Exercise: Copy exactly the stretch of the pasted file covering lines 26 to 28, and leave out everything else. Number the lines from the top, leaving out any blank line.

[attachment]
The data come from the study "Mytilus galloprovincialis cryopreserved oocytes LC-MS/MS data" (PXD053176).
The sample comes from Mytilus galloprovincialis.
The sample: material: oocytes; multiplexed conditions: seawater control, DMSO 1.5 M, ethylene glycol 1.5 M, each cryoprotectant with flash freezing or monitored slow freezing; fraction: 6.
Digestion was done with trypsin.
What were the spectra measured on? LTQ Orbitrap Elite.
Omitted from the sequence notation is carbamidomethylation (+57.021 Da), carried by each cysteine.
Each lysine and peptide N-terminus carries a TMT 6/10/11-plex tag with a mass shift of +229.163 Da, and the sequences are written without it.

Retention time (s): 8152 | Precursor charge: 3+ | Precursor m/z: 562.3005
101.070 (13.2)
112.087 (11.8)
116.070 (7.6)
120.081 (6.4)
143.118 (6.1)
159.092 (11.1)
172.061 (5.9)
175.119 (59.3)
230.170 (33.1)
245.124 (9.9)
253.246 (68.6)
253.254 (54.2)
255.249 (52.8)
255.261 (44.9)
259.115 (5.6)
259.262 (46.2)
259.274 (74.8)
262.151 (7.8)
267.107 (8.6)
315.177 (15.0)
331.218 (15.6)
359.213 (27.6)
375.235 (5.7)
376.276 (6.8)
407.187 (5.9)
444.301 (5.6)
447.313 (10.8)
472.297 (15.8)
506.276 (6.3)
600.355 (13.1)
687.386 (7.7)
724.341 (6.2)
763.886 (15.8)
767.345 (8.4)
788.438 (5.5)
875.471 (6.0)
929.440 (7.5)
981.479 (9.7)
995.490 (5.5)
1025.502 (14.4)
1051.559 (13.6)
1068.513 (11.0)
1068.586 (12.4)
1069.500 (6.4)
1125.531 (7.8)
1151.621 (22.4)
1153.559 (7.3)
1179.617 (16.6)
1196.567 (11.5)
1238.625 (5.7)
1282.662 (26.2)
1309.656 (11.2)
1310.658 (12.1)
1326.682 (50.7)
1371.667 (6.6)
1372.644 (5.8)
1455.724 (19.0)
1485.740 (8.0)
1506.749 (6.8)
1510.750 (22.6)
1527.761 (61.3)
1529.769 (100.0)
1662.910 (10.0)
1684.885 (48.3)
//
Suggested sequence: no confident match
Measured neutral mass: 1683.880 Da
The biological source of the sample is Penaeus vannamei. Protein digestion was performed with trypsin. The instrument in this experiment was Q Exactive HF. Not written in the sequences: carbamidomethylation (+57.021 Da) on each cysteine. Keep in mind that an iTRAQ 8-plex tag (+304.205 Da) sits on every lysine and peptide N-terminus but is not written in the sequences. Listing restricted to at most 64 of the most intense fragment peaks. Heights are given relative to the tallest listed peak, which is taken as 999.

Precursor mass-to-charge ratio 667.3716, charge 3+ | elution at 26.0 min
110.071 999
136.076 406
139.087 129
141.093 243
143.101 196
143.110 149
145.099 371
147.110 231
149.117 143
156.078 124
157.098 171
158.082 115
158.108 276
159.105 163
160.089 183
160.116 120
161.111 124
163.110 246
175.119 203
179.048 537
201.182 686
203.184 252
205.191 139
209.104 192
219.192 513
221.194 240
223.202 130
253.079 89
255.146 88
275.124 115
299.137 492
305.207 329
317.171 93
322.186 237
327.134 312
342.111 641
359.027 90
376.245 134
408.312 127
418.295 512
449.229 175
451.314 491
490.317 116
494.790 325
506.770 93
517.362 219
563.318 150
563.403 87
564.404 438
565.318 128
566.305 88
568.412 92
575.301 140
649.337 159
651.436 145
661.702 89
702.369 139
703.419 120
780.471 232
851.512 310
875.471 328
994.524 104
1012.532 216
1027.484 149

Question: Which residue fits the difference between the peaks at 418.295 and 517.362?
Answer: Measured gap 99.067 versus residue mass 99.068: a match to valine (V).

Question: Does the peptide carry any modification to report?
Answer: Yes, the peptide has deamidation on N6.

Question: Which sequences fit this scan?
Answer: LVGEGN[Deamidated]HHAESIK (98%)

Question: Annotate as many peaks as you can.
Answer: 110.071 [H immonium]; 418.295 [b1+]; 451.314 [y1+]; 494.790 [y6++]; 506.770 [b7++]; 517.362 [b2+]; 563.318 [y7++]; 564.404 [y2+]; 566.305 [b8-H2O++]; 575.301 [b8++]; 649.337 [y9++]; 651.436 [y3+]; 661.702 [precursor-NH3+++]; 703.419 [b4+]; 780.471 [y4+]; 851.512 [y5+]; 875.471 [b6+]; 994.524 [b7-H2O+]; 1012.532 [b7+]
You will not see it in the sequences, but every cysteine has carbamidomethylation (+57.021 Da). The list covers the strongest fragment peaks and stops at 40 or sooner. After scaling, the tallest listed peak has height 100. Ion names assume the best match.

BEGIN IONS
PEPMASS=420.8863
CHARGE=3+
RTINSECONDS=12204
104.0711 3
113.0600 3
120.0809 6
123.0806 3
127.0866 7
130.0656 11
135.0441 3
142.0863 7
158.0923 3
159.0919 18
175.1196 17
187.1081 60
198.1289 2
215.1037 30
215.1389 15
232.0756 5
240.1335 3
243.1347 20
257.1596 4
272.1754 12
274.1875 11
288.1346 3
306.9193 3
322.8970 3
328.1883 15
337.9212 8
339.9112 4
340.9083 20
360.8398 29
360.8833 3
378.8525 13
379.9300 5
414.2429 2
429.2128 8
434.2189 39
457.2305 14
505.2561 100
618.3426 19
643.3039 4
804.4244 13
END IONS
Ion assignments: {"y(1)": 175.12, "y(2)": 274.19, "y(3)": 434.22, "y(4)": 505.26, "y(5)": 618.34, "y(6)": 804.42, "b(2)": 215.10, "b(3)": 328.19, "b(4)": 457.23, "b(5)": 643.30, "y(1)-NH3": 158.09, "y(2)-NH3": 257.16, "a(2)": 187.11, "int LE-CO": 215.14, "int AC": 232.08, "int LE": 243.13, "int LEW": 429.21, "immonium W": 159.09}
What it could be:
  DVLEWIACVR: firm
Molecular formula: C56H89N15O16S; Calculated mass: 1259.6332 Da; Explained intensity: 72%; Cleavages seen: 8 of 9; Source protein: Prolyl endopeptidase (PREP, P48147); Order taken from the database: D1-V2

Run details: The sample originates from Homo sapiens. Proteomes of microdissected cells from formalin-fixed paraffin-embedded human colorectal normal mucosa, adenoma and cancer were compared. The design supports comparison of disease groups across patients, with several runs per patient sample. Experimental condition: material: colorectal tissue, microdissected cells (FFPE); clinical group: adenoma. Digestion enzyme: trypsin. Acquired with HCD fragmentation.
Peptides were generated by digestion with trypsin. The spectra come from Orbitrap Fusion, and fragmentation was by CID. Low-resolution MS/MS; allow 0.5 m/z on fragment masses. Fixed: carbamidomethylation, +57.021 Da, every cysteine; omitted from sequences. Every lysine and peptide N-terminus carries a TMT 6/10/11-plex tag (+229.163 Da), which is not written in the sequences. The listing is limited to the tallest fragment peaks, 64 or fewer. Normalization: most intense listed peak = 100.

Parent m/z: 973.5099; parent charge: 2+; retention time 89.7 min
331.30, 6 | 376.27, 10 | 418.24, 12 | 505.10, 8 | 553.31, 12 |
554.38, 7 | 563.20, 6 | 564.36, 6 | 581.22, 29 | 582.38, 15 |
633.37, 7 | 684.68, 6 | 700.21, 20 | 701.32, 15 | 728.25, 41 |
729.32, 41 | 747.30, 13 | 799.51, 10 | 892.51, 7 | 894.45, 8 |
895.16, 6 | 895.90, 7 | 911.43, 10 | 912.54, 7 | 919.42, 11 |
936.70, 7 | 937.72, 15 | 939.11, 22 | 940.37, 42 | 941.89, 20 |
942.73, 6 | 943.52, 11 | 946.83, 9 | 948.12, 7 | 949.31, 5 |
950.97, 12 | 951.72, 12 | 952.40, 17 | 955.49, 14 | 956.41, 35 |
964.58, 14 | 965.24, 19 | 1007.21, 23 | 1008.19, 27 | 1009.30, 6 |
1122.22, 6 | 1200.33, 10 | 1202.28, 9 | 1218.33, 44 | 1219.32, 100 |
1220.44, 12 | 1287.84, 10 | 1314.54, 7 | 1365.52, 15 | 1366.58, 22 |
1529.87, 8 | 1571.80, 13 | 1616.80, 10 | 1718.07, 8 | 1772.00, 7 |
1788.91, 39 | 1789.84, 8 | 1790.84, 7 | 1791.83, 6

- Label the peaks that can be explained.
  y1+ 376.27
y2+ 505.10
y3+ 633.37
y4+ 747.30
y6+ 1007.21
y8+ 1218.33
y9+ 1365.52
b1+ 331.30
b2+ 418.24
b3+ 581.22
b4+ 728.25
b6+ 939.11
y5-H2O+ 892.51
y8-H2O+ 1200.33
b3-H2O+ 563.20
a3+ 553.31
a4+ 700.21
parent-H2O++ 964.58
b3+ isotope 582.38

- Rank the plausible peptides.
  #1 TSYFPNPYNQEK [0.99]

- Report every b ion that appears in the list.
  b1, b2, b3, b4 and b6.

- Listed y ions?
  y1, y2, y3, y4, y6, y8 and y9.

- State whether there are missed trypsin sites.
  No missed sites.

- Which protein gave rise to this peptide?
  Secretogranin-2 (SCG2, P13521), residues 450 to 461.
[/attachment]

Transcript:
262.151 (7.8)
267.107 (8.6)
315.177 (15.0)